MELBOURNE, Australia – The Matildas are on the brink of crashing out of a home World Cup if they don’t come up with a result against Canada on Monday night at AAMI Park in Melbourne.
The Matildas have the weight of a nation on their shoulders as they prepare for a match that will likely define the national team and coach Tony Gustavsson’s legacy in Australia.
Gustavsson has said that it’s a failure if Australia doesn’t make it out of the group stage.
Australia currently sits in third place in Group B with three points. A 3-2 loss to Nigeria on Thursday has put the Matildas in a precarious situation where they will likely need three points.
On the other side of the pitch, Canada can qualify for the round of 16 with a win or a draw against Australia. The Canadians are coming off a 2-1 victory of the Republic of Ireland.
The fate of Sam Kerr’s calf continues to be the biggest talking point in Australia.
The 29-year-old Kerr has been splashed across Australian newspapers since the World Cup started. You can’t turn on a television news program without seeing an update on the state of Kerr’s calf.
Gustavsson has been relentlessly hounded by Australian media for round the clock updates. Has Kerr trained, how much has she trained, how much can she play, and will she start? Not wanting to tip his hand, Gustavsson continues to duck and weave inquiries.
“We’re going to have a meeting tonight with the medical team and Sam to discuss what the possibilities are for her to play tomorrow,” Gustavsson told reporters at Australia’s press conference in Melbourne on Sunday. “Then we’re going to do some tests tomorrow to see what it looks like. We need to balance how many minutes is she available, what are the risks if we manage to go to the playoffs (knockout round). There’s a lot on the table to discuss. We won’t know how exactly we’re going to use her until we’re coming to the stadium tomorrow.”
While Kerr is “believed” to be available it remains to be seen if she will actually play or whether or not it’s all a ruse to deliver some misdirection to Australia’s opponent.
Either way, Canada isn’t getting wrapped up in Kerr watch.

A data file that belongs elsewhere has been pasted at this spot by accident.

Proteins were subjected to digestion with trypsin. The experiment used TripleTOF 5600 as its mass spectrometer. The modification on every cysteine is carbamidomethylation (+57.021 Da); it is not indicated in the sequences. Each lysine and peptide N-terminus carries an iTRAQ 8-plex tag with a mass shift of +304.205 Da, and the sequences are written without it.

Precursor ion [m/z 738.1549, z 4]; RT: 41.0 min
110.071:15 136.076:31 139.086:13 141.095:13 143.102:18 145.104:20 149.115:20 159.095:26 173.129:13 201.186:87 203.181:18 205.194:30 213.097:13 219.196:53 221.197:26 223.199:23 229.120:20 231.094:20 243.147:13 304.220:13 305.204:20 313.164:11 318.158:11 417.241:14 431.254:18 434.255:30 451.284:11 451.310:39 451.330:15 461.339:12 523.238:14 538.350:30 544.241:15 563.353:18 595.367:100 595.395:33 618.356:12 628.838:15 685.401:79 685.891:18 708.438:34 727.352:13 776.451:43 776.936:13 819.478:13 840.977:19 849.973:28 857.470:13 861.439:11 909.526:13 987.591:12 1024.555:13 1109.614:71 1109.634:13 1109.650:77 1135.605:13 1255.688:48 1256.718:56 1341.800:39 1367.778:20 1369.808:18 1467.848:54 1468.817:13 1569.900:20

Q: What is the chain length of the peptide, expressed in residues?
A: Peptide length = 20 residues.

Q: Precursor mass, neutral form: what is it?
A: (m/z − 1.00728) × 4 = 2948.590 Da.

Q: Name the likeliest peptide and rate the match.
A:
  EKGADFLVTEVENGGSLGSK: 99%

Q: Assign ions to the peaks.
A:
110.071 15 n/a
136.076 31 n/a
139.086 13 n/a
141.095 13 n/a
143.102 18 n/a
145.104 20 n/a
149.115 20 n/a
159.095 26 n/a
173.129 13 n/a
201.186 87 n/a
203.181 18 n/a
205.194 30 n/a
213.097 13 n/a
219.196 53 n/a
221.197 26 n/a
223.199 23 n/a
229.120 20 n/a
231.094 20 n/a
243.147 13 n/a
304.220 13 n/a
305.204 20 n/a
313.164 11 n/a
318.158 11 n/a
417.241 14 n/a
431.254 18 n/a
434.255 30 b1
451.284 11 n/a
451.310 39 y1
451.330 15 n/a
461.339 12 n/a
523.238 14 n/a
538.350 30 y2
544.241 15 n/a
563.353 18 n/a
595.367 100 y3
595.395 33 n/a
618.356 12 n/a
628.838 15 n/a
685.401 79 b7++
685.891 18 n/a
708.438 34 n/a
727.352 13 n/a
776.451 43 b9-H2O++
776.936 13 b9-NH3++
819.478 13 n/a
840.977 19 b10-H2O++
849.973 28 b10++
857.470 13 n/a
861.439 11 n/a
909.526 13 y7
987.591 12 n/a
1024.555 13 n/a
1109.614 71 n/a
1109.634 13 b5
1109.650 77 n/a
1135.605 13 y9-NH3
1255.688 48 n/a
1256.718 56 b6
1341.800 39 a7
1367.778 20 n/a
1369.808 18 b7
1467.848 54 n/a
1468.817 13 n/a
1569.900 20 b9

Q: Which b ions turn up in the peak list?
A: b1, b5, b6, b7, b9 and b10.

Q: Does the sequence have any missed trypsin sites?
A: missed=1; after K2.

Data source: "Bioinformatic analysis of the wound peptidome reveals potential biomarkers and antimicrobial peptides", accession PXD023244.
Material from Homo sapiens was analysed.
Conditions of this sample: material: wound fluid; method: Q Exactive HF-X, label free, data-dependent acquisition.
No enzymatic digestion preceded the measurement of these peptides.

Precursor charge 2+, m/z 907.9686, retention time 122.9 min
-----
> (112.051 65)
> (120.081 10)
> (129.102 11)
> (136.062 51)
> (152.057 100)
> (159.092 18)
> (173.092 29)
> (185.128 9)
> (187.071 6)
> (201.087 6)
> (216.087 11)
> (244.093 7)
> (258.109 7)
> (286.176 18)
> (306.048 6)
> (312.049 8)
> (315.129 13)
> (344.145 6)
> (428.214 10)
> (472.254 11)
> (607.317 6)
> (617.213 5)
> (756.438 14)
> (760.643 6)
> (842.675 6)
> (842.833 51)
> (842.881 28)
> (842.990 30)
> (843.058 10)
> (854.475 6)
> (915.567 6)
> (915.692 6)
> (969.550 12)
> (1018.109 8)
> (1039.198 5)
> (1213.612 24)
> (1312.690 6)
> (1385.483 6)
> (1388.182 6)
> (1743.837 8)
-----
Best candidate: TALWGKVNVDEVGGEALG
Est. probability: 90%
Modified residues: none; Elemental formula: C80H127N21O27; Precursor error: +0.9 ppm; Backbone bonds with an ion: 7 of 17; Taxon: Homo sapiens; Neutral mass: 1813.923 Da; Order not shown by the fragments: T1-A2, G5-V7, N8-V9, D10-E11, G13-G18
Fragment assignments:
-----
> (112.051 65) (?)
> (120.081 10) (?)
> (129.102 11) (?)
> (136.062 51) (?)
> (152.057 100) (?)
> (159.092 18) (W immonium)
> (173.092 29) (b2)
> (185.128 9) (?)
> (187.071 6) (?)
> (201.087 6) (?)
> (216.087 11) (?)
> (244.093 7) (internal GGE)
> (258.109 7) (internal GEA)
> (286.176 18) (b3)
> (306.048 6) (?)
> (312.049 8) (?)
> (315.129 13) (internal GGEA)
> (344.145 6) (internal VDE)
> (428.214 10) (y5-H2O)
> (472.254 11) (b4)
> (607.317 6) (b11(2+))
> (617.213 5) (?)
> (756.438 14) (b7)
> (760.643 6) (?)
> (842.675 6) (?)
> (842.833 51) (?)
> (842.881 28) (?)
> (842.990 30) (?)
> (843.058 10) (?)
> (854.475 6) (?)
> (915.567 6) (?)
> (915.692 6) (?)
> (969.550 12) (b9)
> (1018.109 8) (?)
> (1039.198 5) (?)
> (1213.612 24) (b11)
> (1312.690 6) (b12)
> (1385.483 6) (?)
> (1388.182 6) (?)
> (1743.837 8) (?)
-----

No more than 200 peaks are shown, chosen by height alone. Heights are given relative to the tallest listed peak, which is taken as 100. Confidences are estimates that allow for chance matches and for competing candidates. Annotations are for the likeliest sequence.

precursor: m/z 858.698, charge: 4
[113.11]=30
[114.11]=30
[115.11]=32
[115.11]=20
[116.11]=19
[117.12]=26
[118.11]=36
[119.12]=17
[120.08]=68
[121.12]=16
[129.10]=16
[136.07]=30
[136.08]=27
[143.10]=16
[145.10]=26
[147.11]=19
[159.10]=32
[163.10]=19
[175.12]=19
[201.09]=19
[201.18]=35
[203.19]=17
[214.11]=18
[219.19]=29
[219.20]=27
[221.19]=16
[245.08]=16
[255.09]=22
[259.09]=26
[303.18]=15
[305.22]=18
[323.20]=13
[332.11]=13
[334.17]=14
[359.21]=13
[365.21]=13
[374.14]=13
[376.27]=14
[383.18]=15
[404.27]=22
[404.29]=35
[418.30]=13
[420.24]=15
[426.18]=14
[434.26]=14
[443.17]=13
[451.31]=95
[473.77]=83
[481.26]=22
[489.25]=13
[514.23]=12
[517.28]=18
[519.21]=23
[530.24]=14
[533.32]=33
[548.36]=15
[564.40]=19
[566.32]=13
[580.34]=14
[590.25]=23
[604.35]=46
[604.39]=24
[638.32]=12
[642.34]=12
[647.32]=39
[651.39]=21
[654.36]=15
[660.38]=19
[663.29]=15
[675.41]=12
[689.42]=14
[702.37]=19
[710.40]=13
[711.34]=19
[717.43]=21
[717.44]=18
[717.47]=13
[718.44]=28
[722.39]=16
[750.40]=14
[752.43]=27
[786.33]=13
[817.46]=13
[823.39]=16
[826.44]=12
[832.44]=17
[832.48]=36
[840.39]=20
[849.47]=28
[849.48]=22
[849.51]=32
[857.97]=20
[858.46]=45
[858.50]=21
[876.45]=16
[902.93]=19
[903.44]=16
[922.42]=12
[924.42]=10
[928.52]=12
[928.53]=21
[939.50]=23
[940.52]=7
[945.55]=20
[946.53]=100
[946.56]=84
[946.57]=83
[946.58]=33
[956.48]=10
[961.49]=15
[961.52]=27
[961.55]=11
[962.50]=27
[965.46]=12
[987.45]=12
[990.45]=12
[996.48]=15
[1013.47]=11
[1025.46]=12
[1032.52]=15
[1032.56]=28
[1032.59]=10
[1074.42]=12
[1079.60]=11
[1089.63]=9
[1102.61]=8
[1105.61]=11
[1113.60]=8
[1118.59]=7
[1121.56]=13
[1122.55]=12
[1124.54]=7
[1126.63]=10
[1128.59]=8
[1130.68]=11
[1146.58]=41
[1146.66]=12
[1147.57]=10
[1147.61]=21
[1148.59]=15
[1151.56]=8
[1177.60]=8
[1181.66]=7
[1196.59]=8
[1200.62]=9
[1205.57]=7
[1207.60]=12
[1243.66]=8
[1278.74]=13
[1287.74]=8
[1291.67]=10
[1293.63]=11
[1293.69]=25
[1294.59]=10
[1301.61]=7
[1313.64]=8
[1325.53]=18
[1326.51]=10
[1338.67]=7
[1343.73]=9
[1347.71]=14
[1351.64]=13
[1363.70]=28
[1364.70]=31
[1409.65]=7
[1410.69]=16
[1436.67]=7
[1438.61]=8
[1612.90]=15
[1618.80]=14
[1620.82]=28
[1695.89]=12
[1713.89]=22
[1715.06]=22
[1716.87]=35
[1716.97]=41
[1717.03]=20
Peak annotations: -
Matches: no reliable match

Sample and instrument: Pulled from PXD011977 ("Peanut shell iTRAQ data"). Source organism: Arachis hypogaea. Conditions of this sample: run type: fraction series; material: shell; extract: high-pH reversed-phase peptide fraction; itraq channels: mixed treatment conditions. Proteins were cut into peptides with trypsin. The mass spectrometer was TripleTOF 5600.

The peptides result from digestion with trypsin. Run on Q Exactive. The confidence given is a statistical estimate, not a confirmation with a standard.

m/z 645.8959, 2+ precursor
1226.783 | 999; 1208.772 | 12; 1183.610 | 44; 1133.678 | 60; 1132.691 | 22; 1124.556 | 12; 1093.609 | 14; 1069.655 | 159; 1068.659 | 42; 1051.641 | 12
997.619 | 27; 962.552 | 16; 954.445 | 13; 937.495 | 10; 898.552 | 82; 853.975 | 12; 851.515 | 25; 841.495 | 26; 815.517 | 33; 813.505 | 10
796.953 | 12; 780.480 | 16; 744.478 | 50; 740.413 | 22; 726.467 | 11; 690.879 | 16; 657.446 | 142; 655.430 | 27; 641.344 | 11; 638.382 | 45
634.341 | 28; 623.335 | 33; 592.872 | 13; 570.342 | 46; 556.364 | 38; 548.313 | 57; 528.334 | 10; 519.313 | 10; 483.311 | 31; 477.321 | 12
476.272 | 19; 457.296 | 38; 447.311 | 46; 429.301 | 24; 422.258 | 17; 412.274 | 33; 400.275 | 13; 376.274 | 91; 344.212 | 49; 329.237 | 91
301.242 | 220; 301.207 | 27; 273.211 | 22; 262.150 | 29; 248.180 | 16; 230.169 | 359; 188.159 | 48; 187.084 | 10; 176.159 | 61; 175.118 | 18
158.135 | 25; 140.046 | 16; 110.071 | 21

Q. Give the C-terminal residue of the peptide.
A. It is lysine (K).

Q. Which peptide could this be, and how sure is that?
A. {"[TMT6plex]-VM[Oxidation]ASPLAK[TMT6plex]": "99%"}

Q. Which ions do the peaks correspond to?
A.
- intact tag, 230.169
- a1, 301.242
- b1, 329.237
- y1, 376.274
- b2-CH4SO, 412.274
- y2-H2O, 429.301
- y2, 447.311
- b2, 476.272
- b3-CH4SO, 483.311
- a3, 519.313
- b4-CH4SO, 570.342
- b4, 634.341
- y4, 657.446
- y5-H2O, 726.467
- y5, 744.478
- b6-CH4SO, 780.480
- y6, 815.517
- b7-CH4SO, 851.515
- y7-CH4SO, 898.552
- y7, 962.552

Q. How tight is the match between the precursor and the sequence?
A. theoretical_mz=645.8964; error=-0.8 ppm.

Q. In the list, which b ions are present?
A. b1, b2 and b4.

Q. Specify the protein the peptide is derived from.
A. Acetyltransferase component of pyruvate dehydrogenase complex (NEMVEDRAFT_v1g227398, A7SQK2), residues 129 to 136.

Canada knows the type of quality Kerr brings, but at the end of the day, Canada is playing Australia. The Aussies have more than one player that can step up and create challenges.
“We’ve got to get us right,” Bev Priestman told reporters at Canada’s press conference in Melbourne on Sunday. “If I’m the Australian coach I’ll be doing the same, focusing on getting the players in front of me ready. Ultimately does it affect me? No. How much have I spoke about if she (Kerr) is or if she isn’t? We haven’t. We spoke about what it’s going to take to beat Australia, because Australia aren’t just Sam Kerr. At the end of the day we’ve got to play a group of 11 players that are going to do anything to try and get a result.”
Canada knows what it’s like to play at a home World Cup.
Canada made it out of the group stage when they hosted the 2015 World Cup. Australia is looking to avoid joining co-hosts New Zealand on the sidelines after they were eliminated on Sunday night and became the first Women’s World Cup hosts to miss the knock-out stage.
How is Australia dealing with the pressure?
“It’s part of being in professional sports,” Australia’s Emily van Edmond said. “I think pressure’s a privilege. It’s a home World Cup for us. We know exactly what’s at stake. We definitely don’t shy away from these moments. I think back to 2019 in France in Montpellier we played against Brazil, we were kind of in a similar situation and we came out on top. I’ve got full belief of not only the 23 players that we have here.”
AAMI Park will be sold out as Matildas supporters will be out in full force to cheer on Australia. Having the crowd cheering against Canada isn’t necessarily a disadvantage for a Canadian team that has grown accustomed to playing away from home.
Canada showed that a stadium full of Irish fans wasn’t an obstacle when they came back to beat Ireland.
In two road matches against Australia last September, Canada earned a pair of victories over the Matildas with Adriana Leon scoring all three goals for Canada. A crowd cheering against Canada is just another day at the office and it’s something that Canada has frequently faced.
“That’s noise,” Shelina Zadorsky said. “You have to be able to shut that out and come back to centering yourself to perform. I’ve played in plenty of games where the crowd hasn’t been on the side (Canada) that I’d like them to be on. That’s just part of the game.”
Tactically this is a match that will favour how Canada wants to play.
Priestman’s squad prefers to have the opposition come at them and will look to counter when Australia commits a turnover. Canada wants to get out in transition and attack Australia.
Canada will look to have Australia dictate play and then look for opportunities to break out on the wings and counter with long balls over top and crosses into the Matildas box.
“The Canadians love to win the ball and go straight in behind the positions,” Gustavsson said. “It’s something that we need to be aware of. If that’s the game plan Canada comes out with, we need to handle it in different ways. We need to be good enough on the ball to not get disposed in areas where they want to win it. It might be two teams that like to press and win the ball. They’ll be some moments in the middle of the park.”
The Group of Death has certainly lived up to its moniker and Monday should bring more excitement for Canada, Australia, and Nigeria as two of those teams will advance and one will join Ireland on the outside looking in.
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